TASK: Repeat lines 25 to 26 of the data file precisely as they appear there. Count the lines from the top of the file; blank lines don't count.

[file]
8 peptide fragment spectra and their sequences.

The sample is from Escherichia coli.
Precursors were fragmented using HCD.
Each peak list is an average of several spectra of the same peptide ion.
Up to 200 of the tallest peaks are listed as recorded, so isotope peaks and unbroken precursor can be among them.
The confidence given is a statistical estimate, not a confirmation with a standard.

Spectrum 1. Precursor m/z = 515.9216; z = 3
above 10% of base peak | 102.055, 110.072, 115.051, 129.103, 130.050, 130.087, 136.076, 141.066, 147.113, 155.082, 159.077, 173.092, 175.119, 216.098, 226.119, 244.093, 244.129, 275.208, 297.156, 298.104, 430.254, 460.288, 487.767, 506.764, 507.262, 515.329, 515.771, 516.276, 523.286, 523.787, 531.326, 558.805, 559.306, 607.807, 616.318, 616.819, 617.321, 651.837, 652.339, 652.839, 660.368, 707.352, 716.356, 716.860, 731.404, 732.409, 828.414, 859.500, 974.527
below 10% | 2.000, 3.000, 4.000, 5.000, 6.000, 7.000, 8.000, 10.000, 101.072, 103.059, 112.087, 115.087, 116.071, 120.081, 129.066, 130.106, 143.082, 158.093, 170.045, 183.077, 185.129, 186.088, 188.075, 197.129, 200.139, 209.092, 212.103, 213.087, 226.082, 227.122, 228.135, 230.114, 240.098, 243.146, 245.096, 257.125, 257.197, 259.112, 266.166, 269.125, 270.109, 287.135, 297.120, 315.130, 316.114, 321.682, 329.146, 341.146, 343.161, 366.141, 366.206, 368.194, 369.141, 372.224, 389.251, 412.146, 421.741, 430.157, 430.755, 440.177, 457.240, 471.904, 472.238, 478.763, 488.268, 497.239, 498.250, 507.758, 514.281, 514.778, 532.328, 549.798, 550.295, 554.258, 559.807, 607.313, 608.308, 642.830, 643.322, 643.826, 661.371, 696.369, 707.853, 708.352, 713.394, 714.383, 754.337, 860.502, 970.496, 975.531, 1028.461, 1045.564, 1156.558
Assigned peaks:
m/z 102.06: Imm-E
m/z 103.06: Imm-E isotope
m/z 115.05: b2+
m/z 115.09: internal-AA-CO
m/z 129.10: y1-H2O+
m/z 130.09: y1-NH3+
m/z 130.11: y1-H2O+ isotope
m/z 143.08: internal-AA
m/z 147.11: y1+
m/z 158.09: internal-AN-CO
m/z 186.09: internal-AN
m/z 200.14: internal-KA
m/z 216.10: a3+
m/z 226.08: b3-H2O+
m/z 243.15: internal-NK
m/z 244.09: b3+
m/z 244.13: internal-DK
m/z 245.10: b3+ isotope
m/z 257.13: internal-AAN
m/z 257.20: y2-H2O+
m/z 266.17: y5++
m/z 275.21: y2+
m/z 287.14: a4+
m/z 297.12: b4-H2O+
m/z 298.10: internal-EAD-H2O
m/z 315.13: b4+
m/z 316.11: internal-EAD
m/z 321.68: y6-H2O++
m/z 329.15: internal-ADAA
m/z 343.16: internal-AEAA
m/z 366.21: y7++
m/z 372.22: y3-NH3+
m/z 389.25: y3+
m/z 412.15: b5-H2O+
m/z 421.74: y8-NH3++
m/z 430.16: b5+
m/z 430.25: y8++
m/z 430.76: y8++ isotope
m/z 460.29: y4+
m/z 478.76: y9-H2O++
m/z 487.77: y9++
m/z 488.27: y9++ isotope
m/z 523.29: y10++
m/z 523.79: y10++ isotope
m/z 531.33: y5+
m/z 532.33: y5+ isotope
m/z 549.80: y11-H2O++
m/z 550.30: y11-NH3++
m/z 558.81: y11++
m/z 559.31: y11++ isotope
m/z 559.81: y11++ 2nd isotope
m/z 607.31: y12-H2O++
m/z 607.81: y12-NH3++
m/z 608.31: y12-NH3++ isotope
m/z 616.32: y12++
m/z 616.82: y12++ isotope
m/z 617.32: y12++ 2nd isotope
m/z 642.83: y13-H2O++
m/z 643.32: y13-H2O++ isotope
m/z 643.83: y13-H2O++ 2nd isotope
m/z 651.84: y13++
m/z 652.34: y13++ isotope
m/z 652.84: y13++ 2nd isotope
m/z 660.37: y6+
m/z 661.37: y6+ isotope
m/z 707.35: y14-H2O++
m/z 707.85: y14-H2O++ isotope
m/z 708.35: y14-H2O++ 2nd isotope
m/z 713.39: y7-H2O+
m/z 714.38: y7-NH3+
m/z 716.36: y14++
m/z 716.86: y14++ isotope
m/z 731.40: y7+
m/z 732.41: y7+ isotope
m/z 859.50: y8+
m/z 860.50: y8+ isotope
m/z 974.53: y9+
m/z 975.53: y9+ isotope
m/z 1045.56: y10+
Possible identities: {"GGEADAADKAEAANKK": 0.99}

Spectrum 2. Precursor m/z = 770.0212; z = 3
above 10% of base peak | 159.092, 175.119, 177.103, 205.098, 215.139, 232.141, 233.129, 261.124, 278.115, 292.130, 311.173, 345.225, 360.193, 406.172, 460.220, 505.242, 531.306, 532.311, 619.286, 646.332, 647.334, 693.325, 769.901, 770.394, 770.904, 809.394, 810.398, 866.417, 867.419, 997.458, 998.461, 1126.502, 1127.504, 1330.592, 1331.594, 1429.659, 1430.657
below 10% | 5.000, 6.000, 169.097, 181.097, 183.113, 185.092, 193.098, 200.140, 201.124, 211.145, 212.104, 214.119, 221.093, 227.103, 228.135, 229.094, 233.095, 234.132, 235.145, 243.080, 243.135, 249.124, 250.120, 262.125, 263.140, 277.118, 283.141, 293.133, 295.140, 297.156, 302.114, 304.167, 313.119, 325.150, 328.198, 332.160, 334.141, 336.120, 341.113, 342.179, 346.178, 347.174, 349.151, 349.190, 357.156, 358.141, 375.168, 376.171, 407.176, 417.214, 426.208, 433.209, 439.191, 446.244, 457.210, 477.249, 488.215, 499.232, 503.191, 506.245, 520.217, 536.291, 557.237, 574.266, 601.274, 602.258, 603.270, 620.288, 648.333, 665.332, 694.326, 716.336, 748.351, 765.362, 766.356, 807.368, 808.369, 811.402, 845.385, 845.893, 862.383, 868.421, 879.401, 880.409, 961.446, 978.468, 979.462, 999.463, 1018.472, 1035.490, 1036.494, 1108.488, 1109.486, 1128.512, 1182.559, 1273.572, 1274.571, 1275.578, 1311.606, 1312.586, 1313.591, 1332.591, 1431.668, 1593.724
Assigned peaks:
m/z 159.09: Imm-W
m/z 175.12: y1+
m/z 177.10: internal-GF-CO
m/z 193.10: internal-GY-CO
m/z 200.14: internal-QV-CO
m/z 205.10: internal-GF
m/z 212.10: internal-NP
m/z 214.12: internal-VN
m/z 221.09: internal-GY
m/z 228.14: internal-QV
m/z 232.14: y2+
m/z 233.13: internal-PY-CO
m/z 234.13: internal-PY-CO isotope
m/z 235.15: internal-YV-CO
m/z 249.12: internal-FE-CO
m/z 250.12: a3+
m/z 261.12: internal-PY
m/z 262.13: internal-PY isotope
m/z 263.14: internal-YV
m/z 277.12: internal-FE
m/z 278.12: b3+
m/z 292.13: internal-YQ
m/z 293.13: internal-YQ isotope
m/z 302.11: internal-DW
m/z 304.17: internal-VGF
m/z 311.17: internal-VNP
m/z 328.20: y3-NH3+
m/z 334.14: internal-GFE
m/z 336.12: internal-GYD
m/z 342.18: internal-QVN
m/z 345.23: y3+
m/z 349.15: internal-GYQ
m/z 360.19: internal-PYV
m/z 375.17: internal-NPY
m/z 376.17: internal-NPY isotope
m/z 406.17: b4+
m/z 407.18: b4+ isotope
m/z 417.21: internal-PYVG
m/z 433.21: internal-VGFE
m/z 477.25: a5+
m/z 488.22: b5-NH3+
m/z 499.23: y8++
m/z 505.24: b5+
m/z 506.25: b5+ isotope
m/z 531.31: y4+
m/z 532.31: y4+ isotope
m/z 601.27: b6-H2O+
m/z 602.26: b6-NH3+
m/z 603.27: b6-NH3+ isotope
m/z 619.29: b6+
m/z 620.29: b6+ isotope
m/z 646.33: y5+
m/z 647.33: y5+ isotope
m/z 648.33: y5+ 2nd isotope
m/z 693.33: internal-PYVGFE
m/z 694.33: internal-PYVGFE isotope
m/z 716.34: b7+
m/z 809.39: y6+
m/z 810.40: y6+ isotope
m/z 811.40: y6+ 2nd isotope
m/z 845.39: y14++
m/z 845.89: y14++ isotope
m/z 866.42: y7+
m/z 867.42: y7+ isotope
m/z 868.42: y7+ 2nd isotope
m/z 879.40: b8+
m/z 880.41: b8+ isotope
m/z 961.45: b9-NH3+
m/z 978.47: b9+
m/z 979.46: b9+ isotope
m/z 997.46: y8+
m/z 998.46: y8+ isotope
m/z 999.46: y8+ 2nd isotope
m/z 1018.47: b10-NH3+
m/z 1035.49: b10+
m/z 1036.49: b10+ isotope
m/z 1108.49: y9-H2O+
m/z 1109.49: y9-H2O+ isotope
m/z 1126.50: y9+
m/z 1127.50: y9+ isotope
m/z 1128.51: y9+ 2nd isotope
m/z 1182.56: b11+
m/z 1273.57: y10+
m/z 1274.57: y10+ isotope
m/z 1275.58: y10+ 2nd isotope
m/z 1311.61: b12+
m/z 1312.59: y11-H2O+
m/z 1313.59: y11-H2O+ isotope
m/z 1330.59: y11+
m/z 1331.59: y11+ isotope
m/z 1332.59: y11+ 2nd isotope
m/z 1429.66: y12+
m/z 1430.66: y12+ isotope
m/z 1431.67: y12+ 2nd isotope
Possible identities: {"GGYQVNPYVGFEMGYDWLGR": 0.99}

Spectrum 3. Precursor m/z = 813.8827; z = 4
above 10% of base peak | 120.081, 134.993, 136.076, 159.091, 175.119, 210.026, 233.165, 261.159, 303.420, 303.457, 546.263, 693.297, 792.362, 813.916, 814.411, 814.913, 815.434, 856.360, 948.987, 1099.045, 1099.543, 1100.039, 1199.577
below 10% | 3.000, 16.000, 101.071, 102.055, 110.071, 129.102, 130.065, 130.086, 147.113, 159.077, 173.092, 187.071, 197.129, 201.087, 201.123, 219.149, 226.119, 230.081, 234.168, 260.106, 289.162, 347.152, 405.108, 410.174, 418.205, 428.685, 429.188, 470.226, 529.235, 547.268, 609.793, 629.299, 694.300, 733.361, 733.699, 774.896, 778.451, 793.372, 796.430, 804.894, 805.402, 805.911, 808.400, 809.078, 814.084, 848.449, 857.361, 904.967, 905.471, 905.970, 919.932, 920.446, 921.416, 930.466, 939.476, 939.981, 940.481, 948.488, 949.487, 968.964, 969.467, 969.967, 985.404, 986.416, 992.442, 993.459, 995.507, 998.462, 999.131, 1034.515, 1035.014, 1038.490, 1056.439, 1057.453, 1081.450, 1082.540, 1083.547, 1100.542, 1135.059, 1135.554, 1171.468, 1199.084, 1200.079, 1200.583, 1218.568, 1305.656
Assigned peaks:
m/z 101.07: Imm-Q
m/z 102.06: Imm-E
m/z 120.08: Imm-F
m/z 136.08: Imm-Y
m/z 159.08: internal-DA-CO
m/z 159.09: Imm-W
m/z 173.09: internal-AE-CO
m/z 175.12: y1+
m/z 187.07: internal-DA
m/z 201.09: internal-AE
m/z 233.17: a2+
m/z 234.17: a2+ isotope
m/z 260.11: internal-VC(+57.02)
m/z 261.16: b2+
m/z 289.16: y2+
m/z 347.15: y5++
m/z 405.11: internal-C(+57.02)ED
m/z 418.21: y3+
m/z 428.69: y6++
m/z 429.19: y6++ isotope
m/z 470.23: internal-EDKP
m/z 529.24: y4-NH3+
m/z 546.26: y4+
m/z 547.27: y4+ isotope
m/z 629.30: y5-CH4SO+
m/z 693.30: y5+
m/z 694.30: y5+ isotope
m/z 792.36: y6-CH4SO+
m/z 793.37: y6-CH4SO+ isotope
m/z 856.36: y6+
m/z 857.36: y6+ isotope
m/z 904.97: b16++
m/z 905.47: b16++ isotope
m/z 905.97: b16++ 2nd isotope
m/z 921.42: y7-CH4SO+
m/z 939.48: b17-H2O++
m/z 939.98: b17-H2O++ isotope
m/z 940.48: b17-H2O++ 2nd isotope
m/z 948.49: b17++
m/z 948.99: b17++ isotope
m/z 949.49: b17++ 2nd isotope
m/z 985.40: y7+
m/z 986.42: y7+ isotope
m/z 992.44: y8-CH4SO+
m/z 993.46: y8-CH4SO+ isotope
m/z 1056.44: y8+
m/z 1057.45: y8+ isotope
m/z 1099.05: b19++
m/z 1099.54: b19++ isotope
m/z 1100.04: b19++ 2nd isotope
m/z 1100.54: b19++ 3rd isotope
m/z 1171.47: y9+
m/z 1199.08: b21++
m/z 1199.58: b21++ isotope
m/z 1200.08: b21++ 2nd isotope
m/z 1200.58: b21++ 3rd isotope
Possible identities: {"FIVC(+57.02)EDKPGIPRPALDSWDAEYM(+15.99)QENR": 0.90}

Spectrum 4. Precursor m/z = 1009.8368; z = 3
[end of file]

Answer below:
m/z 243.15: internal-NK
m/z 244.09: b3+